Teva to Let Go 14,000 Employees Over the Next Two Years
The company released a statement detailing its reconstruction plan Thursday. CEO Kåre Schultz elaborated on the plan during a call with investors
Teva Pharmaceutical Industries Ltd. will lay off 14,000 employees in the next two years as it pivots back to focus on generics and closes or sells off many of its assets, the company announced in a Tel Aviv Stock Exchange filing Thursday. The planned layoffs do not include any potential future asset divestments, the company said. The announcement sent Teva’s stock up by as much as 19.6% on Nasdaq pre-trading.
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More than half of the layoffs will occur by the end of 2018, and most of the affected employees will be notified within the next 90 days. All business units and regions will be affected. The company is expecting to pay severance costs and other restructuring charges of at least $700 million.
Teva’s official announcement comes after nearly a month of layoff rumors and growing uneasiness among the company’s employees. Last month, CEO Kåre Schultz outlined the company's reorganization plan for the first time, revealing that cutbacks, downsizing and a preference for market-dominating generics over brand-name research will be Teva’s strategy for stabilizing its cash flow and financial outlook. On Wednesday, Calcalist reported that Teva intends to fire around half of its employees in Israel and close or sell most of its manufacturing operations in the country.
Teva’s financial troubles, which have seen the company’s market capitalization drop from around $70 billion in July 2015 to less than $16 billion on Thursday, are in large part the result of the $40.5 billion acquisition of Allergan’s generic business Actavis in 2016. Teva took out extensive loans to finance the deal, but retailer consolidation and increasing regulatory pressure in the generic drug market decreased the company’s revenues. Further pressure came with the expiration of Teva’s patents for its $40 billion drug Copaxone, which saw general rivals launch in the U.S. and Europe this October.
The man behind the Actavis mishap, former CEO Erez Vigodman, stepped down in February after pressure from the board of directors. In July, Teva was set to appoint to its top post Pascal Soriot, the CEO of Anglo-Swedish pharmaceutical company AstraZeneca. Teva’s planned hiring was leaked and AstraZeneca managed to retain Mr. Soriot by offering a more attractive compensation package. Under Mr. Soriot, Teva would have moved away from the focus on generics, toward developing innovative drugs, said Teva activist investor Benny Landa.
In September, Teva announced the appointment of Denmark-born Schultz, at the time the CEO of Copenhagen-based pharmaceutical company H. Lundbeck A/S. Brought to Lundbeck in 2015 to turn the struggling company around, Mr. Schultz fired 17% of the company’s employees only three months after taking the job, earning the nickname “Hard Core” in Danish media reports. Mr. Schultz stepped in as Teva’s CEO on November 1 after relocating to Israel.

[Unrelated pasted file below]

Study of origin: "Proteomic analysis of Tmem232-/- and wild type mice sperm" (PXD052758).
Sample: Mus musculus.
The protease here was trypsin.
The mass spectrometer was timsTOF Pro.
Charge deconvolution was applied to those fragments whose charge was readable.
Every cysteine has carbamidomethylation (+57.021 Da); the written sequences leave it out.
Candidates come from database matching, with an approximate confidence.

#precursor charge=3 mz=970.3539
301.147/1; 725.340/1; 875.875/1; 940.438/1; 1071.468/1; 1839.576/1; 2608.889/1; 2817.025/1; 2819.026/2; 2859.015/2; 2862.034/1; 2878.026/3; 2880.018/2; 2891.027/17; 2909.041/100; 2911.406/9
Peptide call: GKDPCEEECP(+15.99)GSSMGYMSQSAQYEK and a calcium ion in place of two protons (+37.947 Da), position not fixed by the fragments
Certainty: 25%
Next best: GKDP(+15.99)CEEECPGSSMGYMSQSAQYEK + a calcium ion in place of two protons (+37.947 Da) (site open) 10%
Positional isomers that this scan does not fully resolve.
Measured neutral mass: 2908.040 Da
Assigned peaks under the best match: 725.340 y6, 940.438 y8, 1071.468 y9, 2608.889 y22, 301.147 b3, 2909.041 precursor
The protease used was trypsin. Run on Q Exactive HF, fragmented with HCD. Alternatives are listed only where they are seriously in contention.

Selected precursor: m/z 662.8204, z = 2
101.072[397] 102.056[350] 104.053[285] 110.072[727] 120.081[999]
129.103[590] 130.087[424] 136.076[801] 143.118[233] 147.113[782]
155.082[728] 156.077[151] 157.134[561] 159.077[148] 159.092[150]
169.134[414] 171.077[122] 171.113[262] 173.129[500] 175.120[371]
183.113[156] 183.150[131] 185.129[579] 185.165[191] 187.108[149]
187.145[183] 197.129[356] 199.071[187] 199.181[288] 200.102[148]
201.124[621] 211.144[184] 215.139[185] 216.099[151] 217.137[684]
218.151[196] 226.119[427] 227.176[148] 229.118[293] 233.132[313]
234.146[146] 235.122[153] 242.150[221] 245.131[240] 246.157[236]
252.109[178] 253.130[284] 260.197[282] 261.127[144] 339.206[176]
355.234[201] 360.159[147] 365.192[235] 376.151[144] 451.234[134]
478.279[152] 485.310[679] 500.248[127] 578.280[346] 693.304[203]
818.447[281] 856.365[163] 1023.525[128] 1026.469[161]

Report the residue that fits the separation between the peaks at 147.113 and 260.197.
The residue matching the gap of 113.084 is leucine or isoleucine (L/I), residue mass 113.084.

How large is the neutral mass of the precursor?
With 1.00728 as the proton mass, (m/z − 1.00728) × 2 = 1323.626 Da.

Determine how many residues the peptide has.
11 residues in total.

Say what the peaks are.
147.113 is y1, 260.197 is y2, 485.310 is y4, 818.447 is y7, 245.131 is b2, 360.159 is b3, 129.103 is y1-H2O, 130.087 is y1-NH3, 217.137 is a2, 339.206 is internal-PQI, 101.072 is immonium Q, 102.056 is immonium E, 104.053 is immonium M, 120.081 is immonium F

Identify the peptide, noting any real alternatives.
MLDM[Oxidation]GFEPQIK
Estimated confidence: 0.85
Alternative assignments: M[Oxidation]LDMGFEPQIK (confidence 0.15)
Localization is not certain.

“Today we are launching a comprehensive restructuring plan, crucial to restoring our financial security and stabilizing our business,” Mr. Schultz said in a statement Thursday. “Teva will optimize its cost base while ensuring that we protect our revenues and preserve our core capabilities in generics and in select specialty assets, in order to secure long-term growth.“
According to the plan, Teva's total cost base will be reduced by $3 billion by the end of 2019. More than half of the reduction is expected to be achieved by the end of 2018. In addition to the restructuring plan, Teva announced it will not pay annual bonuses for 2017 and immediately suspend dividends on ordinary shares and ADSs, while dividends on mandatory convertible preferred shares will be evaluated on a quarterly basis per current practice.
The plan is intended to make sure Teva meets all of its financial commitments, Mr. Schultz said. Teva plans to close or sell a significant number of manufacturing plants and research and development facilities in the U.S., Europe, Israel and in growth markets. In a call with investors, Mr. Schultz said that Teva currently has around 80 manufacturing sites as a result of its extensive mergers and acquisitions, and that the plan is to close a “significant double digit number” over the next two years.
The company has already sold its women’s health and oncology businesses under interim CEO Yitzhak Peterburg, though last month Bloomberg reported that Mr. Schultz rescinded its plans to sell its oncology division after failing to attract offers at the $1 billion asking price. In the filing, Teva said it will continue to review the potential for additional divestment of non-core assets. In the investor call, Mr. Schultz said that going forward, Teva is going to focus mainly on its respiratory and oncology assets, and on more complex generics that can provide a higher return due to lesser competition from other manufacturers.
He also elaborated on Teva’s November announcement, which said that its specialty and generic businesses will be consolidated under one management, in three regional divisions instead of five. The regional research groups for specialty and generics will not be mixed, he said, but more practical operations like clinical trials “will have synergy.”
The upcoming layoffs have sparked strident protest in Israel from employees, politicians and the country’s labour organizations. While small-scale demonstrations took place outside Teva’s various facilities today, larger demonstrations have been scheduled for Sunday, which is a regular workday in Israel, when all of Teva’s employees in Israel will go on a one-day strike.